Campbell went to the University of Pittsburgh, majoring in elementary education. After graduating summa cum laude, she taught for five years, first in Atlanta, then in Washington. Marrying a childhood sweetheart, she had a child, Maia. Three years later, the marriage ended in divorce.

Having left teaching to care for her baby, Campbell decided to make her living as a freelance writer, and soon her articles and her short stories were appearing in national magazines. Many of them concerned family relationships, a subject which had always interested her but which took on new meaning when she had to deal with the sudden death of her father in 1977, with the breakup of her marriage, and with Maia’s reactions to the divorce.

In 1983 Campbell moved to Los Angeles, and thereafter her life took a turn for the better. She met and married Ellis Gordon, Jr., a banker, and acquired a stepson, Ellis Gordon III. In 1986 Campbell’s first book appeared, Successful Women, Angry Men: Backlash in the Two-Career Marriage, which had been expanded from one of her articles. Her second book, Sweet Summer: Growing Up with and Without My Dad, also developed out of an article, in this case one she had published seven years before as a Father’s Day feature in The Washington Post. Campbell had a specific purpose in writing her memoir. By using her own experience as an...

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(Survey of Novels and Novellas)

Although she did not grow up in a traditional two-parent family, Bebe Moore Campbell—born Elizabeth Bebe Moore—never felt an absence of love and understanding from either her mother or father. Her school months in Philadelphia were constrained because of the close supervision of her mother, grandmother, and aunt, who oversaw her every move. They instructed her in proper speech, manners, and behavior. Summers with her father and his mother in North Carolina were much more carefree. There she felt total love and acceptance.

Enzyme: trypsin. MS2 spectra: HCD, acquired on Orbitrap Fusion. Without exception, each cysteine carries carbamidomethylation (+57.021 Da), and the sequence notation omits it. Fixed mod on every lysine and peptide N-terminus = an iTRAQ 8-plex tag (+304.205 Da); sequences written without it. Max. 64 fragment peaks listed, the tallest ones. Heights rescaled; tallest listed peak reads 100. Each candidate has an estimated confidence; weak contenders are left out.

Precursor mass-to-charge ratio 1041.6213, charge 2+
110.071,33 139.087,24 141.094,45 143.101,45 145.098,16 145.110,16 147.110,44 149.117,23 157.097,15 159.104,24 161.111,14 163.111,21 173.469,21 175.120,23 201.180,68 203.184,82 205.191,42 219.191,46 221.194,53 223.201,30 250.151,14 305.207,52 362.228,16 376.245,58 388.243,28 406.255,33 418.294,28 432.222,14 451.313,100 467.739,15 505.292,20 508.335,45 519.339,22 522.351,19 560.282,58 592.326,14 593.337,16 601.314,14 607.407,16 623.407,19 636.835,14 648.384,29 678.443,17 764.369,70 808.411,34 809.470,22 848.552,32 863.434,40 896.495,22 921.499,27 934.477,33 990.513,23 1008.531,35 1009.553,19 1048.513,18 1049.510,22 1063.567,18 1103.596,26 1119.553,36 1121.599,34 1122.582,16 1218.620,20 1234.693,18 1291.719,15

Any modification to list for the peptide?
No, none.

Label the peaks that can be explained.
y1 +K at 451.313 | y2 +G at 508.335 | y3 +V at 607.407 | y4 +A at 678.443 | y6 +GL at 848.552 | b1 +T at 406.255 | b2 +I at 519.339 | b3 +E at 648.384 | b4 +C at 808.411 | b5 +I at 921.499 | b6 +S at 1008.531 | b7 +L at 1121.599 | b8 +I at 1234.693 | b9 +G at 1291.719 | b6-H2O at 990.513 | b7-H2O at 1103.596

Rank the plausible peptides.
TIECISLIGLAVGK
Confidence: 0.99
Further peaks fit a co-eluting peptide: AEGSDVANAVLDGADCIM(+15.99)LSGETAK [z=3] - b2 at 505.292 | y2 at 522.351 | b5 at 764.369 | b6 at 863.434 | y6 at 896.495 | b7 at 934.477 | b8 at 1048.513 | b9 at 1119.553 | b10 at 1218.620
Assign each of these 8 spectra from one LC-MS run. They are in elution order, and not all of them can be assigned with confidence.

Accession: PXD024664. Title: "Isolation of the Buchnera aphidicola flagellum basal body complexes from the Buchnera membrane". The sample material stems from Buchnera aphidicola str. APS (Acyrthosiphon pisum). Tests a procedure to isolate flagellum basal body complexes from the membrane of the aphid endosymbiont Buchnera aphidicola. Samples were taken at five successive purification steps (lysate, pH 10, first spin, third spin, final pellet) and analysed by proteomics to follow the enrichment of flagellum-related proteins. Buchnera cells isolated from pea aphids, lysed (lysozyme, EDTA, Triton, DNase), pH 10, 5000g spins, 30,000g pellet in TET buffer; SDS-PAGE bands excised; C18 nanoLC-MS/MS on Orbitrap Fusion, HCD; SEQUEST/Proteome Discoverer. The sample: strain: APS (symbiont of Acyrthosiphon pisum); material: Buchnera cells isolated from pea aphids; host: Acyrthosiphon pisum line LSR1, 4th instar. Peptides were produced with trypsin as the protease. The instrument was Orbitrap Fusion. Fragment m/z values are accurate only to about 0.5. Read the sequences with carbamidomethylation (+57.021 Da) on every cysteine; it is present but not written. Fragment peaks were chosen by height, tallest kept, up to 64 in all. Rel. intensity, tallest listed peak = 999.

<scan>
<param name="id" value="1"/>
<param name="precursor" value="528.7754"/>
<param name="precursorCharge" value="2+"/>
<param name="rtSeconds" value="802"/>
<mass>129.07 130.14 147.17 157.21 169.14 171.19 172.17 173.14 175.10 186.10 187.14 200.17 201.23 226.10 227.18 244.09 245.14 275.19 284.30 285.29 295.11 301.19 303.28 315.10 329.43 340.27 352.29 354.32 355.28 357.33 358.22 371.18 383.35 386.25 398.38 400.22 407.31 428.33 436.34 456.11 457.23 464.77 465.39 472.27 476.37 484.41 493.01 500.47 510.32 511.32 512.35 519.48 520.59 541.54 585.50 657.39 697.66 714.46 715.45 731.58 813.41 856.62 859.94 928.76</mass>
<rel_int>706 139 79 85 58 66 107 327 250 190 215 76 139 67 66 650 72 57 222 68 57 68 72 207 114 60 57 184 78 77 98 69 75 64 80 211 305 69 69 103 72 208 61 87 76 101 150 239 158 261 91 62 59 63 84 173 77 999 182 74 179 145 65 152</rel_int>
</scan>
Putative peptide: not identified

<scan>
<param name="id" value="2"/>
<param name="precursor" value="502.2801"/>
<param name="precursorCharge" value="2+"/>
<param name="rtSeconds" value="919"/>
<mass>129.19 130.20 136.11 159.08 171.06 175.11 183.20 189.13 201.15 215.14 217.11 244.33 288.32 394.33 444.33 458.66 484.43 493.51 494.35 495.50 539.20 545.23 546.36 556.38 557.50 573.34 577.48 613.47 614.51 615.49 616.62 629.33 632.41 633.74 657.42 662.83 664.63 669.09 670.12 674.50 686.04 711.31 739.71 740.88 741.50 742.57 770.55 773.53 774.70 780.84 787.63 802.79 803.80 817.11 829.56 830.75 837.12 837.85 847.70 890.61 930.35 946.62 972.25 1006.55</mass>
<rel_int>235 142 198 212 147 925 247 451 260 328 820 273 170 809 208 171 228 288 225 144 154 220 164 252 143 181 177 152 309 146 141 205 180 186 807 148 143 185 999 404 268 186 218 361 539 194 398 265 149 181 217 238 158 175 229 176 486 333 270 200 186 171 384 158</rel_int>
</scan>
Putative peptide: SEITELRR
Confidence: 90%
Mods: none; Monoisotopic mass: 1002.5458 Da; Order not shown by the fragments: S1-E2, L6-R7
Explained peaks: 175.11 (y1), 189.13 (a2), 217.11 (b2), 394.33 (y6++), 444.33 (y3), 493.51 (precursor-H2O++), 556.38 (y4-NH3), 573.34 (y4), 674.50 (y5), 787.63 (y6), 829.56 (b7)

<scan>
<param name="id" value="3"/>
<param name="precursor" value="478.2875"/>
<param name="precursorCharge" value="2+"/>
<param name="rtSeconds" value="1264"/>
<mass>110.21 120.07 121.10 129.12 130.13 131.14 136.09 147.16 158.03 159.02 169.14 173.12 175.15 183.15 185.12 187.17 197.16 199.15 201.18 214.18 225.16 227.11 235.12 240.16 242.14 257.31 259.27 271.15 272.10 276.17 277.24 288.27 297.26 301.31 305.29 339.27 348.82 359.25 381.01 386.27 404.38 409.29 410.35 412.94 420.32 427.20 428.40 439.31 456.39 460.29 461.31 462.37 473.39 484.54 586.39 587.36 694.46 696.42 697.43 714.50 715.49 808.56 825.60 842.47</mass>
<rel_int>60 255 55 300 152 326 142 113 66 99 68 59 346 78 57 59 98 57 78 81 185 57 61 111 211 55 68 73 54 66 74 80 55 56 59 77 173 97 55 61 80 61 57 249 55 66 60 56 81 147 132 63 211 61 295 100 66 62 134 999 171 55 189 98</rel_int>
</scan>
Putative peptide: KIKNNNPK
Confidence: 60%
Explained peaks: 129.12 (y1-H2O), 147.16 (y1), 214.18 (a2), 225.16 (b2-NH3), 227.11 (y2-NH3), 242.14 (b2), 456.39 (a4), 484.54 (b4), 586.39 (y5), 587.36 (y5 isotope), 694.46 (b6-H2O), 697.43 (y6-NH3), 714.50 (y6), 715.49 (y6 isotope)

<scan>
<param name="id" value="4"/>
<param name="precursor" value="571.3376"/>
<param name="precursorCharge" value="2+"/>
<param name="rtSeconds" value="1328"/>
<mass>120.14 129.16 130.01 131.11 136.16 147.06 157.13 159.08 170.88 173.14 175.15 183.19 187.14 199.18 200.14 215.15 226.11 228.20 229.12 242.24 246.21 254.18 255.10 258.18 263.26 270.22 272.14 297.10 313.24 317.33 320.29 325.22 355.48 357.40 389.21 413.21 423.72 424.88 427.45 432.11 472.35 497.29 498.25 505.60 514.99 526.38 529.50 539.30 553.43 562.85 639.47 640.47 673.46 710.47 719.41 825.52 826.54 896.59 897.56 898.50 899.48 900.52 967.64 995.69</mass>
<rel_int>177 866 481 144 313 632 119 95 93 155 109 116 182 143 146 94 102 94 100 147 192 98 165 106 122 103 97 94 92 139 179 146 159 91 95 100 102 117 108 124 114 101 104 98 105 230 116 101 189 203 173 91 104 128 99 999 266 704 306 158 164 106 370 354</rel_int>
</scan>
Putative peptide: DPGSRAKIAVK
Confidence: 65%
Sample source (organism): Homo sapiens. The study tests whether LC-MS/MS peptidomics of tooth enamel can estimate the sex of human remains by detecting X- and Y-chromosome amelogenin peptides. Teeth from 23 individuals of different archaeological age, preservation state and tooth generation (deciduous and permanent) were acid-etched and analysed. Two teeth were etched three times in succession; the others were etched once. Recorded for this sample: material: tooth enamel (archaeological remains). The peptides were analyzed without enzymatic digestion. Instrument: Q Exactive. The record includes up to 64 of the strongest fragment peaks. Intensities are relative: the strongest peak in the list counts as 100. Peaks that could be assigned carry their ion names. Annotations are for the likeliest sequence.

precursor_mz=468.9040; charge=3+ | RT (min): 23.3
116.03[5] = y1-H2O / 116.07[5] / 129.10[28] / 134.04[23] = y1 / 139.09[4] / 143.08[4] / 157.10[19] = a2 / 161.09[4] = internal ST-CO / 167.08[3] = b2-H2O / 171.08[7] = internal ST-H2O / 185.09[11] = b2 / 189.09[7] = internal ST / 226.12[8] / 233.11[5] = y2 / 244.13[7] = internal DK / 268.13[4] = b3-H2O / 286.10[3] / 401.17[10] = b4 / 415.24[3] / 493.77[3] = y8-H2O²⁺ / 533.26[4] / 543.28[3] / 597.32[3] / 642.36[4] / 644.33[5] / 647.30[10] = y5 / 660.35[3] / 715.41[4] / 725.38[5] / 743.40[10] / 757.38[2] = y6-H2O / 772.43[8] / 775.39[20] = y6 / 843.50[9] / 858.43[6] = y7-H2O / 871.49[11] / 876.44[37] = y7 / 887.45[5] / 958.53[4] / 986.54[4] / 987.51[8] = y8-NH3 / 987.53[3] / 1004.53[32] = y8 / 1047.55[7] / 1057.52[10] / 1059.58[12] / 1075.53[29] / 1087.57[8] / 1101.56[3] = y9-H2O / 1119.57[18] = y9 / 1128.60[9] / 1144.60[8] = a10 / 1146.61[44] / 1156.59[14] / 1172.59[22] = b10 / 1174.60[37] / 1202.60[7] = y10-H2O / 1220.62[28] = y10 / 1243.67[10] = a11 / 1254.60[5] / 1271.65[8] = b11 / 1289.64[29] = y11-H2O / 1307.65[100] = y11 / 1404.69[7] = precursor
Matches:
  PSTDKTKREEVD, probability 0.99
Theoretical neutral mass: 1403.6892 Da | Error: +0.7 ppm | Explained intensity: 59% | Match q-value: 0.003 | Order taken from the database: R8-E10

When Campbell was in the third grade, a teacher recognized her potential and placed her in a special creative writing class. She began sending letters to her father that were intended to intrigue him—installments of stories—all of them calling for a response. She wanted to keep his interest alive all year long. Her idealization of her father ended abruptly when she was fourteen, when she learned that his speeding had caused the car crash that left him wheelchair-bound for life and that he was responsible for another accident in which a young boy had been killed. Over time, her initial anger abated, but the relationship suffered.

Campbell earned a B.S. degree in elementary education at the University of Pittsburgh and later taught elementary school for ten years in Pittsburgh, Atlanta, and Washington, D.C. An early marriage ended in divorce, and Campbell, as her mother had, assumed the responsibilities of a single...

(The entire section is 526 words.)